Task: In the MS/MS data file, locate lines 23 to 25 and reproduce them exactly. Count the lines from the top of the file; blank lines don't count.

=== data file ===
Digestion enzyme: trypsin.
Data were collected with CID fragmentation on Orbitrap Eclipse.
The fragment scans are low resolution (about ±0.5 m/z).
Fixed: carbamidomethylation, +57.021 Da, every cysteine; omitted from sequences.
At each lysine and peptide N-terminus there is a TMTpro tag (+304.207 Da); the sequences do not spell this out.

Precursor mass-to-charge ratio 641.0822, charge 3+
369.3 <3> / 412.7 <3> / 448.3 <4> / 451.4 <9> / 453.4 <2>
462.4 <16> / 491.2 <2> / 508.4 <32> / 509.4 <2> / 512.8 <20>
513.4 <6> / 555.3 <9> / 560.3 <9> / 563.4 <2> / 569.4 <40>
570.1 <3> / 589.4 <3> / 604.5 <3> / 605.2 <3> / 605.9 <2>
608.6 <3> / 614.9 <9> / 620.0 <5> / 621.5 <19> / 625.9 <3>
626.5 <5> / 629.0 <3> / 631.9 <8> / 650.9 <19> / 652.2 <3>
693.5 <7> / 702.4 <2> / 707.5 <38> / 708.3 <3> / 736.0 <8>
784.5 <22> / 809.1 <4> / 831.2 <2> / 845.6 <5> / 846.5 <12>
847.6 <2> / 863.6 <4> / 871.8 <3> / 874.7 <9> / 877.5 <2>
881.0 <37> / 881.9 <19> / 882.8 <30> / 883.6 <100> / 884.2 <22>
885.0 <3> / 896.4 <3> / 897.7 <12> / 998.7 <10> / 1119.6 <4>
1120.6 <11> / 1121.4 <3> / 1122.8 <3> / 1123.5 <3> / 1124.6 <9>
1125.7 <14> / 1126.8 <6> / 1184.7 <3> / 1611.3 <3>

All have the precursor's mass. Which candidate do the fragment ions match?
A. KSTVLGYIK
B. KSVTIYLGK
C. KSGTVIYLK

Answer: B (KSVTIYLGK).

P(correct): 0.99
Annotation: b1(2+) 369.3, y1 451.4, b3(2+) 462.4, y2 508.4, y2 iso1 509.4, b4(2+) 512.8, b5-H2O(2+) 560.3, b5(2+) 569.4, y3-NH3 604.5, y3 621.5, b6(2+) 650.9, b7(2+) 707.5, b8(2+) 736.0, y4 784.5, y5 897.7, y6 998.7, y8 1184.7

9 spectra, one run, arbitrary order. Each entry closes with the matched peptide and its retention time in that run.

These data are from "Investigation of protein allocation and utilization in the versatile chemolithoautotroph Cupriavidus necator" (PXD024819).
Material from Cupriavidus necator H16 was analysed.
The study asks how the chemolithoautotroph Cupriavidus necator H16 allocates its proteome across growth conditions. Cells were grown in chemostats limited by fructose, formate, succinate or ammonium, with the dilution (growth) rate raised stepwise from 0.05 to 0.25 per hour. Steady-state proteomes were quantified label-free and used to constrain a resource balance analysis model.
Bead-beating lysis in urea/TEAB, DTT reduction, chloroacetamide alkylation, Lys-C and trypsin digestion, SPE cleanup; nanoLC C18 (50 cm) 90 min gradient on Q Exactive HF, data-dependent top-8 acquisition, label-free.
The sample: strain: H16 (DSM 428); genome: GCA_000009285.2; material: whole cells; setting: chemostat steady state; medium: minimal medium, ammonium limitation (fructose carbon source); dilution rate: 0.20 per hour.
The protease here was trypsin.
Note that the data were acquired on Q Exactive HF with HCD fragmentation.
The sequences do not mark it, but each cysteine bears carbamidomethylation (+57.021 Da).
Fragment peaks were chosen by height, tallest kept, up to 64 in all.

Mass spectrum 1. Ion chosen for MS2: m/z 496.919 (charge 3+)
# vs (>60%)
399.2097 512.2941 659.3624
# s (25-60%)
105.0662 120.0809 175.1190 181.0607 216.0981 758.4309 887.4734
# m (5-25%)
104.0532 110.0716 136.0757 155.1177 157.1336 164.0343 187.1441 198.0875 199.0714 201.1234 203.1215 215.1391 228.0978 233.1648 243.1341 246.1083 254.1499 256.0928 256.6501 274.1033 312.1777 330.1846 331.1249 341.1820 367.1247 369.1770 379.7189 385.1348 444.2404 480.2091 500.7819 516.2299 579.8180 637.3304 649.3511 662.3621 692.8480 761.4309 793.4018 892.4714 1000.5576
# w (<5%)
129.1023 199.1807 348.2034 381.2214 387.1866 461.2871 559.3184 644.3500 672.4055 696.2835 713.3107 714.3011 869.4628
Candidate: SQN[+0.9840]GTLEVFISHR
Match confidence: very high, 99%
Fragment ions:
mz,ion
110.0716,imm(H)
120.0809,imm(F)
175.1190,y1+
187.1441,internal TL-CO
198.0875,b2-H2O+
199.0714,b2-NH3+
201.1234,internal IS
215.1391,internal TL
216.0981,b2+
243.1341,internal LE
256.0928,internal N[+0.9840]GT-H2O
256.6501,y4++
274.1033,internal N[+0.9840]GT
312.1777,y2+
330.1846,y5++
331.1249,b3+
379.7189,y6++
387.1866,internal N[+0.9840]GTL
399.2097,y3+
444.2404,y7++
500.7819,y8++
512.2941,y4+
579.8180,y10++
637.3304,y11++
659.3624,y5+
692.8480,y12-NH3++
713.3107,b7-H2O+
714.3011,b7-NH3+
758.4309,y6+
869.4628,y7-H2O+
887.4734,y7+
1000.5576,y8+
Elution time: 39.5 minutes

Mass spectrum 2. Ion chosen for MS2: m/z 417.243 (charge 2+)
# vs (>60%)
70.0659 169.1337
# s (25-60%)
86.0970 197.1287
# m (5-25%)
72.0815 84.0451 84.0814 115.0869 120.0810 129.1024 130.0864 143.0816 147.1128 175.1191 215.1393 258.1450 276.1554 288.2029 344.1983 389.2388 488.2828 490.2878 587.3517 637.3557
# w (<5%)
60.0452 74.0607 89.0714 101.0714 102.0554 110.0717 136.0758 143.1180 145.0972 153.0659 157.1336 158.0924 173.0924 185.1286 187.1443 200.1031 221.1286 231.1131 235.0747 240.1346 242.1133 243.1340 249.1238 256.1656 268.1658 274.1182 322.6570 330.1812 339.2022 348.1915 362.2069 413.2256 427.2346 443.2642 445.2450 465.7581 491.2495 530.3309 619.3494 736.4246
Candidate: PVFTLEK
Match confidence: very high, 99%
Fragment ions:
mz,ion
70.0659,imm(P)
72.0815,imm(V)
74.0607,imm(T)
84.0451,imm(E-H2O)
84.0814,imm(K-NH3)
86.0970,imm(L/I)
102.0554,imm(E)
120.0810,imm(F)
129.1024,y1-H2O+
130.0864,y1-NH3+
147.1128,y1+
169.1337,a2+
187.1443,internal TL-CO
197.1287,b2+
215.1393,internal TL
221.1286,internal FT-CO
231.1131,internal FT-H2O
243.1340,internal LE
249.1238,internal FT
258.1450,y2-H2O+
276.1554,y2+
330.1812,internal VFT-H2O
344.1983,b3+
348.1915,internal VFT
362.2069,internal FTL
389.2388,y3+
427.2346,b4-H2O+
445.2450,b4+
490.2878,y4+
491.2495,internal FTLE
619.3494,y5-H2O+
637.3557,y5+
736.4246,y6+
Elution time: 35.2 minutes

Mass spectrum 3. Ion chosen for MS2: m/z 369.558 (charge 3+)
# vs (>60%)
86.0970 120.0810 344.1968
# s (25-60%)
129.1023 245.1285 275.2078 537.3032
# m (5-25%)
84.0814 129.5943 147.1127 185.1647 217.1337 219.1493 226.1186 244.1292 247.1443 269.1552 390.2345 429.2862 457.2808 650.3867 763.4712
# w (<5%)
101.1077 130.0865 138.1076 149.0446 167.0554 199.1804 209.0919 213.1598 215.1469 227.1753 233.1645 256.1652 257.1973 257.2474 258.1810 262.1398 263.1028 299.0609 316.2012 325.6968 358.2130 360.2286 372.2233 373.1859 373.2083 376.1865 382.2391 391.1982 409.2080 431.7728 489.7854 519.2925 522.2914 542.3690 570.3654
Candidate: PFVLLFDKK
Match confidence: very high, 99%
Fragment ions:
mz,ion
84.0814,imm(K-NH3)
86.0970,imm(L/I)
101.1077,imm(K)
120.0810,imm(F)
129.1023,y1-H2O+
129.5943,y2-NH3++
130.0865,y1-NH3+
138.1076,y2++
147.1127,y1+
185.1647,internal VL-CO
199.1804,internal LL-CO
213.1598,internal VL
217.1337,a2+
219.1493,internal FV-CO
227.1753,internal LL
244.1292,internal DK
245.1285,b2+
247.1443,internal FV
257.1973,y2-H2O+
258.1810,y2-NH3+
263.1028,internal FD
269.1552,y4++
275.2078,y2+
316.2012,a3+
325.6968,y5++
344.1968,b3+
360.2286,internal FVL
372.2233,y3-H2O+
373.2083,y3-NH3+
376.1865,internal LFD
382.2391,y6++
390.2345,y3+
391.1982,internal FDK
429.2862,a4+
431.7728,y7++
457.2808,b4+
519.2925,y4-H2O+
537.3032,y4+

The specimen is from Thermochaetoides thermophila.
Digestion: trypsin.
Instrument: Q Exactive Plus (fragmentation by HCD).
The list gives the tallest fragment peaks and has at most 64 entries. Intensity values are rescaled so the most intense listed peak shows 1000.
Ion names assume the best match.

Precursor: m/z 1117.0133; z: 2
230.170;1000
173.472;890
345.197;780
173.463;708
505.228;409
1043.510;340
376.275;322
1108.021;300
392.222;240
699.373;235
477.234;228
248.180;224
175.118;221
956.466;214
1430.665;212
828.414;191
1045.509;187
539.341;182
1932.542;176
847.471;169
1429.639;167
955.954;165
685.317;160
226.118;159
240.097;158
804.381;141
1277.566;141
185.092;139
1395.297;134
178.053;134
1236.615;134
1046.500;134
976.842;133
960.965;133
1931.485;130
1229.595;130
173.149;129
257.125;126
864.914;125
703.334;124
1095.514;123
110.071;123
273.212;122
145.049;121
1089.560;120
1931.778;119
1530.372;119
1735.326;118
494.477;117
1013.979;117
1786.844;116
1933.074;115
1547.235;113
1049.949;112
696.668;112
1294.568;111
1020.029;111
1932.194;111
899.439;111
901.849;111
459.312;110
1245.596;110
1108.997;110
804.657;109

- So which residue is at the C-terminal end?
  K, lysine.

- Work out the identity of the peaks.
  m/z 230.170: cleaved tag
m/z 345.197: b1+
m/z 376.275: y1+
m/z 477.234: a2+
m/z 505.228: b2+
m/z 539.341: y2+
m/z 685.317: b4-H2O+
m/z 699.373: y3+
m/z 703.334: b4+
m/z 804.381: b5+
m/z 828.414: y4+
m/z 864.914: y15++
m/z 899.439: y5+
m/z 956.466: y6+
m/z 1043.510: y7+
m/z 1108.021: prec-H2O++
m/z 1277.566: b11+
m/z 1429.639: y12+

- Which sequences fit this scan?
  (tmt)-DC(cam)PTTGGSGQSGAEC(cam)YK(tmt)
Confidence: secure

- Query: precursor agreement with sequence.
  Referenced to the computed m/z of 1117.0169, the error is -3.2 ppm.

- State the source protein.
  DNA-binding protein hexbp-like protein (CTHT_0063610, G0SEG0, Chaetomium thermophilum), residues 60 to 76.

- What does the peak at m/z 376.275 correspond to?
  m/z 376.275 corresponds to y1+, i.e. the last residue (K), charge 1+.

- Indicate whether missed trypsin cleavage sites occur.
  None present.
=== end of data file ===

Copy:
C. KSGTVIYLK

Answer: B (KSVTIYLGK).

P(correct): 0.99